Four Walton College students traveled to New York with Center for Retailing Excellence staff members to attend the National Retail Federation 2016 Big Show Student Program Jan. 14-17. They joined nearly 500 students representing more than 50 universities around the country for the retail conference, which provided students opportunities for internships, employment, training programs and networking.
Students Jessica Fuentes, Hoang Le Dang, Kelsey Casey and Jack Scaccia attended the conference with Center for Retailing Excellence staff members Claudia Mobley, director, and Pam Styles, associate director.
Conference attendees heard from senior retail leaders from Belk, HSNi, Nike, Williams-Sonoma, The Home Depot, Macy’s, Nordstrom, Walgreens, Walmart, Kohl’s Corporation and more.
Four years ago there were seven university members of NRF, with the University of Arkansas serving as a founding member of the student program. In 2016, there are now 67 university members.
Fuentes and Dang earned a conference scholarship through participation in STORE, Students in Retailing Excellence, a registered student organization. In addition, Fuentes received a travel sponsorship from National Retail Federation as the University of Arkansas NRF Rising Star; Dang was the NRF Student Ambassador for recruiting more than 25 members.
Fellow students Casey and Scaccia represented Enactus, a registered student organization that promotes entrepreneurship as a way to create a better world. Their travel was sponsored by the Center for Retailing Excellence.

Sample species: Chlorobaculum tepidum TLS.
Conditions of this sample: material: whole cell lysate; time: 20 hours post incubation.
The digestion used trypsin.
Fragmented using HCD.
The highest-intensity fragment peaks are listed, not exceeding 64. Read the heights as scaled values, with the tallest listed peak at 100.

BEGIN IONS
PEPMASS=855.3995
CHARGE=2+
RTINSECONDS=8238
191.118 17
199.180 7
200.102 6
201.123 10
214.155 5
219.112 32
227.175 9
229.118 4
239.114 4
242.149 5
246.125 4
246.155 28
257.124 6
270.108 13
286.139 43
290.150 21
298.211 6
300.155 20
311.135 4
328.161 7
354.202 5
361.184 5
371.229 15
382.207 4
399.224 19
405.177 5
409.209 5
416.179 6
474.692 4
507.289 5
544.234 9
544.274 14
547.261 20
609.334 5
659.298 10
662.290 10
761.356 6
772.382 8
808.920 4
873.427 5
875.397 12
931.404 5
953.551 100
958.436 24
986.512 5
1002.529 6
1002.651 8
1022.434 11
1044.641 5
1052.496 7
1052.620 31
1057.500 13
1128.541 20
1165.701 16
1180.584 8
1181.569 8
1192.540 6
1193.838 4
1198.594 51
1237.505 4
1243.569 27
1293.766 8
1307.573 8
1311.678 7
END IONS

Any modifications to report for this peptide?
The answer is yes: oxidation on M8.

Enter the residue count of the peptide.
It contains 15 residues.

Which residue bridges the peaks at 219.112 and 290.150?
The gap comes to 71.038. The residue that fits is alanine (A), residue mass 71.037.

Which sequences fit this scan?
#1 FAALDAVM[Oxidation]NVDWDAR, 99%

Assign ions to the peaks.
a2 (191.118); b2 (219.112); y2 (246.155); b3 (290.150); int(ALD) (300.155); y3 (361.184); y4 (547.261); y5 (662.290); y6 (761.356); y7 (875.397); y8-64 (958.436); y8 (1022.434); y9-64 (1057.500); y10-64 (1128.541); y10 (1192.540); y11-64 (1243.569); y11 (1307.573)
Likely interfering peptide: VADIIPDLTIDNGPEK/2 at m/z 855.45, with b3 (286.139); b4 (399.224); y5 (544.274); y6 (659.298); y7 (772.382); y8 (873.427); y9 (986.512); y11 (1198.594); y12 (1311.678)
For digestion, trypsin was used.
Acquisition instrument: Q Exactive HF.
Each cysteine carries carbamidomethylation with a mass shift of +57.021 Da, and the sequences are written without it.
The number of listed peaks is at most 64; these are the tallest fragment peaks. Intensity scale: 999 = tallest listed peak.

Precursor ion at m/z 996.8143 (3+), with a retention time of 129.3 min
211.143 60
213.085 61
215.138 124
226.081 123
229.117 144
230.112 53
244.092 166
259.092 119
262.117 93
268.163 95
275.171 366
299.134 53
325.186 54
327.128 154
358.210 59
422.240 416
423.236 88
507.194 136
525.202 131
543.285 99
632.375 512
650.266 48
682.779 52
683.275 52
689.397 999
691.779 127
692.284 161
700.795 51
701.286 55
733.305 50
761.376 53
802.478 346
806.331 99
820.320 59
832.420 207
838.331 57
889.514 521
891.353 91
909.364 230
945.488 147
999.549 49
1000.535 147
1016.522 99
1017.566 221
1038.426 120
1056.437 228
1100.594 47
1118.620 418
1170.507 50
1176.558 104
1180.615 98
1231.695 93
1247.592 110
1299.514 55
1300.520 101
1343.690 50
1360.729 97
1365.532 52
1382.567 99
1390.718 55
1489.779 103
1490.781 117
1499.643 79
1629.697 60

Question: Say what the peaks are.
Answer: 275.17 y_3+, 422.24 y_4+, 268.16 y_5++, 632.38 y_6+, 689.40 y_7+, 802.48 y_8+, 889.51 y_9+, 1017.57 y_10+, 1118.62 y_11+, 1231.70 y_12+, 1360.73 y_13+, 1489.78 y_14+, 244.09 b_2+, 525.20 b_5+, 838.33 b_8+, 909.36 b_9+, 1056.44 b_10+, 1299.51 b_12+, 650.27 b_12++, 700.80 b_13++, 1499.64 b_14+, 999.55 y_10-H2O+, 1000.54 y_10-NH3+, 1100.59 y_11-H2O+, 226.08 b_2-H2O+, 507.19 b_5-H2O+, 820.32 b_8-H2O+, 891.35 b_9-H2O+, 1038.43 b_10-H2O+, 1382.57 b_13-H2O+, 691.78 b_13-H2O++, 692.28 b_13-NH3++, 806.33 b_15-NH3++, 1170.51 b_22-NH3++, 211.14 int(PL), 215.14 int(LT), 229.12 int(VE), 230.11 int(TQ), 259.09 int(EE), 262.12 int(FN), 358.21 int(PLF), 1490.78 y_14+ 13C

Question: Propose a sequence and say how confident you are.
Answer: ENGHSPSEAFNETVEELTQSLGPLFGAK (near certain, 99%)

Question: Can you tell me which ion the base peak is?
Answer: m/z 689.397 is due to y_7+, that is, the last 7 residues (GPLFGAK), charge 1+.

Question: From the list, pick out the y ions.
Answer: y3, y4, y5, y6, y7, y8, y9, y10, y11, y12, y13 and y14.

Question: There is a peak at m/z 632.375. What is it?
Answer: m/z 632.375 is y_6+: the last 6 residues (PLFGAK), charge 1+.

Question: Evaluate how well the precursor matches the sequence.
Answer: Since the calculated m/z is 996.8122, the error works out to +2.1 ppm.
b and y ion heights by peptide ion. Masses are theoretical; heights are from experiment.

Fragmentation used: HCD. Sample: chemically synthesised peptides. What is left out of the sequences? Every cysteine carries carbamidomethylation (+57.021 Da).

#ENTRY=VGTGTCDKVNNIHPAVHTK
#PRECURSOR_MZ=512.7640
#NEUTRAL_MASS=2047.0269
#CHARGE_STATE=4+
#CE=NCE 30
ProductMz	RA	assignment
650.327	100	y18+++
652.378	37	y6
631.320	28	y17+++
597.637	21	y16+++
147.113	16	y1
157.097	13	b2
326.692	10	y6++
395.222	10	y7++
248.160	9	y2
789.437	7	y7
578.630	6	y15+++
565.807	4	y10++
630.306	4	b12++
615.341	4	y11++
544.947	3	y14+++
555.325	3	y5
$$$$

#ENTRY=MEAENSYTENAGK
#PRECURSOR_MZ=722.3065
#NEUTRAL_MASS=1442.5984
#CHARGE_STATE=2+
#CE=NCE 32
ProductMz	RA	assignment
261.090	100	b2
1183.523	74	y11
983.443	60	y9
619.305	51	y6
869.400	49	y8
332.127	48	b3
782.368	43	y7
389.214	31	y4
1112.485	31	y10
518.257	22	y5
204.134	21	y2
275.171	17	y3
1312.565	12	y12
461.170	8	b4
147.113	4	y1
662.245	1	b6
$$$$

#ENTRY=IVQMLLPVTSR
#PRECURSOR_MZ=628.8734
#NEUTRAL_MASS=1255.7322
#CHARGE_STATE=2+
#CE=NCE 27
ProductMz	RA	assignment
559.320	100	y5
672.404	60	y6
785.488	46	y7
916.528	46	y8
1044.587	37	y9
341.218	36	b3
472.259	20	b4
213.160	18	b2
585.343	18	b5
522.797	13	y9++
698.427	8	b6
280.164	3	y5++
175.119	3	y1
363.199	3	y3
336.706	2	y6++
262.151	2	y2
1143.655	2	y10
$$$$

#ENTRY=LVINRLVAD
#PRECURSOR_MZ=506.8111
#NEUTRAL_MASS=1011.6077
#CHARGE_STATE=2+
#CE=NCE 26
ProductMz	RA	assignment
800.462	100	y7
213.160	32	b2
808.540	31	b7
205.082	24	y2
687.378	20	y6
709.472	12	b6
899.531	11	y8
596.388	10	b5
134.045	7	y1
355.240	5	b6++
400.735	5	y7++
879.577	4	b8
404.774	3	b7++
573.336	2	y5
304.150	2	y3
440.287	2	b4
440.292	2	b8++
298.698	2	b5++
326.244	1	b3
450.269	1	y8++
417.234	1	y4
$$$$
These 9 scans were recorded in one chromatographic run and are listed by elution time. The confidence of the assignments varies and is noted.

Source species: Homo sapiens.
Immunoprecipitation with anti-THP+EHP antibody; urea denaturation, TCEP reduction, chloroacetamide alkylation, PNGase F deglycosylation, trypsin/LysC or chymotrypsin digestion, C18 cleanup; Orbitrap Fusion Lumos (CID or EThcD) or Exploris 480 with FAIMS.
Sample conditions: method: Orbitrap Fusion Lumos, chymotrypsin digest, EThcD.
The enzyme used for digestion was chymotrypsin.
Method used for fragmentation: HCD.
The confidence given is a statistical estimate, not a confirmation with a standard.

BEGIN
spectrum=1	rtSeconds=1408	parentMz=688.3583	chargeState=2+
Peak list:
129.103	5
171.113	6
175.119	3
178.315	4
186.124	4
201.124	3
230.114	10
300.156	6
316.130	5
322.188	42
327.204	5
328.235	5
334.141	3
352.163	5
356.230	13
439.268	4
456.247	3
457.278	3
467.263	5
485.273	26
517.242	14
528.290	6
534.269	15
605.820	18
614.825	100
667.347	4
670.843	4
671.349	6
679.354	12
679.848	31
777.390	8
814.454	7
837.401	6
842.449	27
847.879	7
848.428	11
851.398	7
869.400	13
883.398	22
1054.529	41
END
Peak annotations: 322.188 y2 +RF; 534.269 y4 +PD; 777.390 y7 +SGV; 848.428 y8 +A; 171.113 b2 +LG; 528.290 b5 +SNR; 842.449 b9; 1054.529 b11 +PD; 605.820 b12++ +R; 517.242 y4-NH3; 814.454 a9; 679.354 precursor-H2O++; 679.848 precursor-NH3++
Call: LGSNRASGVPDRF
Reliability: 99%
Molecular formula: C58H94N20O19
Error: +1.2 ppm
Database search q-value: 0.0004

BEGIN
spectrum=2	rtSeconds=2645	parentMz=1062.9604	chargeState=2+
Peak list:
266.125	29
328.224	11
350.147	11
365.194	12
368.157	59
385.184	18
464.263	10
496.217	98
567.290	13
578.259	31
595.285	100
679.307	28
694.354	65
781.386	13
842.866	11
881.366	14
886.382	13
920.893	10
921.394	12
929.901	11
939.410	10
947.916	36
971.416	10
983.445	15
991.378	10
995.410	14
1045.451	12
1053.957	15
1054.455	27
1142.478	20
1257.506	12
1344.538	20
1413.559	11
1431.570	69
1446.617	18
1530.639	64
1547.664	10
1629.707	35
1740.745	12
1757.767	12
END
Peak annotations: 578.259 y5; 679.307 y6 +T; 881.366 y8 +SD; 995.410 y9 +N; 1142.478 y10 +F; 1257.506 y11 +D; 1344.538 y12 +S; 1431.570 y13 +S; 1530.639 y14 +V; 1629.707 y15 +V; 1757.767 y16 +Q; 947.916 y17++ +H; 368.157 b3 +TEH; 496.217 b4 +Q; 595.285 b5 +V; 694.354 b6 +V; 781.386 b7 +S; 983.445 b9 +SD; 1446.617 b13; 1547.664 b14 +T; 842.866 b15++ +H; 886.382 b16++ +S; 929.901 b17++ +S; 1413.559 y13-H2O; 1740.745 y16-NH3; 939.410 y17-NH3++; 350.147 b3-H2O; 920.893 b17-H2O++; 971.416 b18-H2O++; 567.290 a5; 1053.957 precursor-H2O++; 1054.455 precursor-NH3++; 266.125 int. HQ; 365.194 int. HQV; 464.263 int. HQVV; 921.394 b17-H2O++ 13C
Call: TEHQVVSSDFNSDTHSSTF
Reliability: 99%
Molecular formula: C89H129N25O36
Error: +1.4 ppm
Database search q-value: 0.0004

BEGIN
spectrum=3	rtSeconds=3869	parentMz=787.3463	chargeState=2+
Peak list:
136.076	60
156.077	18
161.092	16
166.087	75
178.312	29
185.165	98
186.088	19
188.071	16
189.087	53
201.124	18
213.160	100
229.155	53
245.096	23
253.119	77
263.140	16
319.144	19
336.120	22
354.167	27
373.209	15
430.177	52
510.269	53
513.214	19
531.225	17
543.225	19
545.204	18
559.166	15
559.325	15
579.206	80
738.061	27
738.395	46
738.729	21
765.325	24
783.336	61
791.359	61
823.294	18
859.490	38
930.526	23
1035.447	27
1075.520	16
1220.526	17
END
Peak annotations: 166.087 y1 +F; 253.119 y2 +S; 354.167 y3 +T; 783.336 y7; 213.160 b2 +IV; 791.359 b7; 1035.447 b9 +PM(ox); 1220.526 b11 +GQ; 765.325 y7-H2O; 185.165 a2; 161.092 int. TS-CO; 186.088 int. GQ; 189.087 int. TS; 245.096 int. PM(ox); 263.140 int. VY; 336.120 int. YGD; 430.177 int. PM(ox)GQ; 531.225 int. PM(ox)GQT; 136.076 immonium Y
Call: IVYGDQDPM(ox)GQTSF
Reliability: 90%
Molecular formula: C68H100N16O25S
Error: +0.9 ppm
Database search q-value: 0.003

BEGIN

There have been few major changes in the physical retail supply chain that has served big box retailers for more than three decades. But as more consumers shift to online shopping and the “omnichannel” retail model becomes the norm, experts say the old supply chain model is beginning to see fundamental changes.
E-commerce sales are growing at a healthy clip and are expected to account for more than 10% of total retail sales by 2016. As much as 60% of all retail sales originate online even though they may be completed at a brick-and-mortar retail store.
“Changes in retail are being driven by technology advancements and that we can’t control. Retailers, their vendors and third party logistics partners had better be aware of these changes and make better use of technology themselves,” said Anníbal Sodero, assistant professor supply chain management at the University of Arkansas.
Cameron Boyland still has his senior year to get through before graduating from the Sam M. Walton College of Business. Yet he’s already finding ways to give back to a place that has provided direction for his professional aspirations.